For more than a century, Texas A&M AgriLife Research has worked to improve plants, animals, and human health. With a current focus on genomic technologies and DNA road maps, AgriLife Research is building an unprecedented understanding of gene content and genome organization. Scientists expect genomics to be the most important component of a second Green Revolution—a revolution that will help feed the world through both a greater understanding of DNA and significant improvements in crops and livestock.
Advancements in genetics, laboratory automation, and information management are helping researchers to identify and study genes and biochemical pathways that could have far-reaching effects across the health sciences, agriculture, and veterinary medicine. We are creating complete genetic road maps for humans and for many important species of plants, microbes and animals. We are working to improve our understanding of the relationship between variations in genome sequence (genotype) and variations in the organism’s physical traits and function (phenotype). And we are sharing what we learn with researchers around the world.
“Quite simply, future discoveries will be all about our ability to measure phenotype in a reproducible and sensitive way and then reduce this information to a description at the molecular level,” said Dr. Bill McCutchen, executive associate director of Texas A&M AgriLife Research. “Making these discoveries will require unprecedented investments in basic and applied research, so that our ability to create knowledge from information keeps pace with our ability to produce data.”
Generating complete genome sequences for a wide range of species has allowed researchers to create a new theoretical framework for genetic discovery. Current methods of “marker-assisted” selection in plant and animal breeding allow us to identify regions of the genome responsible for important traits, such as drought and insect resistance in crops and disease resistance in livestock. Building on these results, we can create detailed maps of the genome. These genome maps help us understand the complex ways in which genes function, interact, and contribute to traits. If we can acquire enough examples of genotype variation, we can often explain a variation in phenotype.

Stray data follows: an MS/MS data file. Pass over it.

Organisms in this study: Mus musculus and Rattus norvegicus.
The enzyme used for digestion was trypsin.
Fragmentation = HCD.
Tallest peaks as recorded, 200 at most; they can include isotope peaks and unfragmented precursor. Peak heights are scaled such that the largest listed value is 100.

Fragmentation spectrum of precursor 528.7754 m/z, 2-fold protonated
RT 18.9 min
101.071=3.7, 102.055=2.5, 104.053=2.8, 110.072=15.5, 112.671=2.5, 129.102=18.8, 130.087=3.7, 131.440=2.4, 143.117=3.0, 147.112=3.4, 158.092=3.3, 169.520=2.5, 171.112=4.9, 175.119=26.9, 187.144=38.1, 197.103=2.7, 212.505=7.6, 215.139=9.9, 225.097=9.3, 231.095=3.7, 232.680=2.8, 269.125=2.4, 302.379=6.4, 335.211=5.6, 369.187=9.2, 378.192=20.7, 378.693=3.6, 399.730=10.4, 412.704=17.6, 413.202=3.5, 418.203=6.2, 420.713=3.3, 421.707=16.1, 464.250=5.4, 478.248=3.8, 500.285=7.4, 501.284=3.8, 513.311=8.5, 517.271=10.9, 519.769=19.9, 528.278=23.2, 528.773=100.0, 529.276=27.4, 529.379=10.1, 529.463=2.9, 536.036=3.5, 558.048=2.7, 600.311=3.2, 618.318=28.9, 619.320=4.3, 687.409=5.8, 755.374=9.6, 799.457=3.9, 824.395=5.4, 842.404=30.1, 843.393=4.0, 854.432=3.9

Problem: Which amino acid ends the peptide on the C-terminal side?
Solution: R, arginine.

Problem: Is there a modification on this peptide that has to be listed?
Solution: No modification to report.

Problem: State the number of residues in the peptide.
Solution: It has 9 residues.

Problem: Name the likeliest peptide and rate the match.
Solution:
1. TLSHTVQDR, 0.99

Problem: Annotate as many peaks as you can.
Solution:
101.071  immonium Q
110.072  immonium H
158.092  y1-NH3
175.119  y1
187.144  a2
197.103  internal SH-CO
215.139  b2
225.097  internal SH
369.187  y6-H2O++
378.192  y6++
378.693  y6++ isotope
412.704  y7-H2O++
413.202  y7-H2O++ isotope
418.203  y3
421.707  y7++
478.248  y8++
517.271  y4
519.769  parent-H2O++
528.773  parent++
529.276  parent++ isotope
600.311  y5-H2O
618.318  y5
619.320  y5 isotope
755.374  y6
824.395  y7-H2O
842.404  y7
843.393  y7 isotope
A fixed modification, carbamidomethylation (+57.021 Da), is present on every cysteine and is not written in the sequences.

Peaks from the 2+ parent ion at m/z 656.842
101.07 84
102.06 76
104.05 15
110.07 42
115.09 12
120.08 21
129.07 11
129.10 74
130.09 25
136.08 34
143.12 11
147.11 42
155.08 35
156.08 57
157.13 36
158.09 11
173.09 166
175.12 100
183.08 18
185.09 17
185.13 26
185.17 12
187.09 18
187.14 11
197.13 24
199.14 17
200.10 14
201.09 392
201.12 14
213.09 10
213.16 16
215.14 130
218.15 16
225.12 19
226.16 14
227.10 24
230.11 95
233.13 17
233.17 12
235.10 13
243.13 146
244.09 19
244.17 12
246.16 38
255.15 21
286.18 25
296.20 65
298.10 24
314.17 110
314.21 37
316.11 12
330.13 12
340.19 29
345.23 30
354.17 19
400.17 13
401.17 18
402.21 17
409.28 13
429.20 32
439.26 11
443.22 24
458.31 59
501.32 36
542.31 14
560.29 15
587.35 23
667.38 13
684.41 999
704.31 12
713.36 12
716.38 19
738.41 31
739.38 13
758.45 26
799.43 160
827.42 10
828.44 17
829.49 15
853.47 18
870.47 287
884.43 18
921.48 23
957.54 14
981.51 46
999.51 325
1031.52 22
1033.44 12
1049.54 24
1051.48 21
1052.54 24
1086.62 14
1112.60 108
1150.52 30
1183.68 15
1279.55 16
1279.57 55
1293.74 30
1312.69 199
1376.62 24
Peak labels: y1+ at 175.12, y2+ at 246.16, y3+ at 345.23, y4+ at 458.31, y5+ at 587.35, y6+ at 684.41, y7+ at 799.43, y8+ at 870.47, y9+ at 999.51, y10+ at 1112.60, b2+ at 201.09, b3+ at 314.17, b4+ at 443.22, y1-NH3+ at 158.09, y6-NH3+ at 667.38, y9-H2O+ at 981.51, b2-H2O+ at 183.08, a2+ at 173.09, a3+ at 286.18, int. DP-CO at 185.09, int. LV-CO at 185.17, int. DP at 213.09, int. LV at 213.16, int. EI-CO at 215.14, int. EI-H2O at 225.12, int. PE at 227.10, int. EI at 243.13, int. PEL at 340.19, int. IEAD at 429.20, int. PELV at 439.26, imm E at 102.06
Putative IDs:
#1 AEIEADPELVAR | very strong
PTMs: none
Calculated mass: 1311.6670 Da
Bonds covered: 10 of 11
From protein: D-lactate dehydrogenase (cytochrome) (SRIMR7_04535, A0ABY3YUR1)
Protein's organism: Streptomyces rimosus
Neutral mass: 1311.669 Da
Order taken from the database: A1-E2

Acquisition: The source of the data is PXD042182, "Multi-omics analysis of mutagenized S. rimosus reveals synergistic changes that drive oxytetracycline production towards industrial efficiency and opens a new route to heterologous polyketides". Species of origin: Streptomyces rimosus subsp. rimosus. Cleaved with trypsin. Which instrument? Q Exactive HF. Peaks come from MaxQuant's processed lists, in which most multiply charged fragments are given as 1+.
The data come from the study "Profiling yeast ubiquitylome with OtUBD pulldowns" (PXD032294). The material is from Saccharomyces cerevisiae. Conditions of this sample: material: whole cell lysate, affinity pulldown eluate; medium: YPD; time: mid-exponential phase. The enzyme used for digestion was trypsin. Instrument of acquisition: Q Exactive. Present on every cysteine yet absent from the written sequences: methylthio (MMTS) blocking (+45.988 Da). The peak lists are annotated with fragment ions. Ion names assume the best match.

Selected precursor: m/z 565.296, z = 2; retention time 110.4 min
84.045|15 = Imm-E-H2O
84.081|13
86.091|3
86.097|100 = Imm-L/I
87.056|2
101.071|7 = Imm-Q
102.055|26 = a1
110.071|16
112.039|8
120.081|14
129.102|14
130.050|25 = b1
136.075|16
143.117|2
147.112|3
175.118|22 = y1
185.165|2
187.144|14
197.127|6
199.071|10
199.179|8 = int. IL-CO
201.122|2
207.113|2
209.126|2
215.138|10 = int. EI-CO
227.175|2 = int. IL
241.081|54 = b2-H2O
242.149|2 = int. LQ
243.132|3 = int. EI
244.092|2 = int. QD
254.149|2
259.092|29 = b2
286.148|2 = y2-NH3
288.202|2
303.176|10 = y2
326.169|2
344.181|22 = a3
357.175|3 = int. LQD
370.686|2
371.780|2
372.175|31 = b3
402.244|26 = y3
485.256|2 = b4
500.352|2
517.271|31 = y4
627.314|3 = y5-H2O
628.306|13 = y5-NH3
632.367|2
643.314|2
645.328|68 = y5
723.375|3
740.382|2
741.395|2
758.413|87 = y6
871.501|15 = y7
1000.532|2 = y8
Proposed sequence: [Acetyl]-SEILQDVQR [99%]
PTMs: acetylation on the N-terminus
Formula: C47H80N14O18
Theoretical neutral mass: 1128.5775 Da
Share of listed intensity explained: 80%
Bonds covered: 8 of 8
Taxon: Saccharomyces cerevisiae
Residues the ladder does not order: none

DNA re-sequencing efforts are beginning to sketch out the nature of genome organization and diversity, providing a fresh view of the complexity of genes and genome evolution. Some gene sequences are so important that they occur in many species, remaining nearly constant through evolutionary time. Others differ markedly between species and can reveal how those organisms have solved problems in order to thrive and survive. As more species are sequenced, comparative genome analysis will allow us to identify these sequences and connect them to phenotypic variation (variations in how the trait manifests in individuals). It will be critical for scientists to be able to compare the data from these efforts with previously collected data to achieve new insights. Substantial investment in improving bioinformatics programs is necessary for us to achieve this goal.
Current and future genome-science technologies share several attributes that make a focused and applied strategic investment worthwhile:
- These technologies are generic, without any bias toward a particular organism, so technological breakthroughs will have immediate and broad application.
- Researchers can expect to see ever-greater access to more complex information for a decreasing price, so investments in genomic technologies will yield returns with increasing cost-effectiveness.
- These technologies can provide comprehensive and detailed views of DNA, RNA, proteins, and chemical compositions of cells. This information improves our ability to model, predict, and describe cellular structure and function. For example, high-resolution mass spectroscopy can generate a fingerprint of a cell’s metabolic response to stressors down to the individual compounds produced.
“Investments in genome-science technologies will help move research programs beyond simple information gathering to knowledge generation,” said McCutchen. “We can accelerate the transformation of information into knowledge by organizing our research efforts around well-defined basic and application-oriented issues.”
By maintaining diverse basic-to-applied research programs, AgriLife Research is creating opportunities for research collaborations between industry, government agencies, and universities, focusing on making discoveries that will have the greatest positive impact on society. These collaborative projects can increase the efficiency of plant and animal breeding and selection programs.
Dr. Norman Borlaug, the Father of the first Green Revolution, said in his Nobel Peace Prize acceptance speech, “The first essential component of social justice is adequate food for all mankind.” The second Green Revolution will be made possible using marker-assisted selection methods developed by scientists working together across multiple disciplines. As the world’s population continues to grow, these genomic advancements will be one of the keys to increasing the spread of social justice and making Earth a more peaceful planet in the 21st century.